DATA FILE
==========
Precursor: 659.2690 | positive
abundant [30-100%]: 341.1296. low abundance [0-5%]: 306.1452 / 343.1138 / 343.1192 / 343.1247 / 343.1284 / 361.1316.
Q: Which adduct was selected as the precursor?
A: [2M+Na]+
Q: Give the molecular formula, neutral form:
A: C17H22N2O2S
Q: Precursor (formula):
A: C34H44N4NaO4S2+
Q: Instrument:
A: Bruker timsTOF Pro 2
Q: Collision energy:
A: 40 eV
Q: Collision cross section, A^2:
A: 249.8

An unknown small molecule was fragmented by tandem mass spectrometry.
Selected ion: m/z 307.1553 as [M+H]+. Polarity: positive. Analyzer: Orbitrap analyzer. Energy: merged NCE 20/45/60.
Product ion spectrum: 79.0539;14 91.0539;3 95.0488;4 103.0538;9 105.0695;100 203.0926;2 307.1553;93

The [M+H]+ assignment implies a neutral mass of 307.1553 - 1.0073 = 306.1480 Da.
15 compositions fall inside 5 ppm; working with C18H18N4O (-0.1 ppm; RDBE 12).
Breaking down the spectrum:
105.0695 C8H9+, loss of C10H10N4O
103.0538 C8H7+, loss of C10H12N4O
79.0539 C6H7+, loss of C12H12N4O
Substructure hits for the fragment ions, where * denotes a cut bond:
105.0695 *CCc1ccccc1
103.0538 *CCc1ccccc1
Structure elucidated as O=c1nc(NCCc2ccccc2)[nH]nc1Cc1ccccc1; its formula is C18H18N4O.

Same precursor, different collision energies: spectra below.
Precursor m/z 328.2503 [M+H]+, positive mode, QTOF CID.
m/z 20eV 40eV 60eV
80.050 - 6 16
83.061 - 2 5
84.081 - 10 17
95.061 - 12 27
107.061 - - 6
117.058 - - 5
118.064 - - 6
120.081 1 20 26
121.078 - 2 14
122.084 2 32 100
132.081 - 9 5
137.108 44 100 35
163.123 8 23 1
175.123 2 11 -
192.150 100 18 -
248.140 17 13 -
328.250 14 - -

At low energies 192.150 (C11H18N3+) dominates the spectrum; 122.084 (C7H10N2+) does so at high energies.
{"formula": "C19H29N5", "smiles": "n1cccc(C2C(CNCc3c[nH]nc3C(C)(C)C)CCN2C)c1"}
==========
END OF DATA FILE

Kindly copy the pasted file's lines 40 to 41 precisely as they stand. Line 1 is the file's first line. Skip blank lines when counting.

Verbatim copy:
122.084 2 32 100
132.081 - 9 5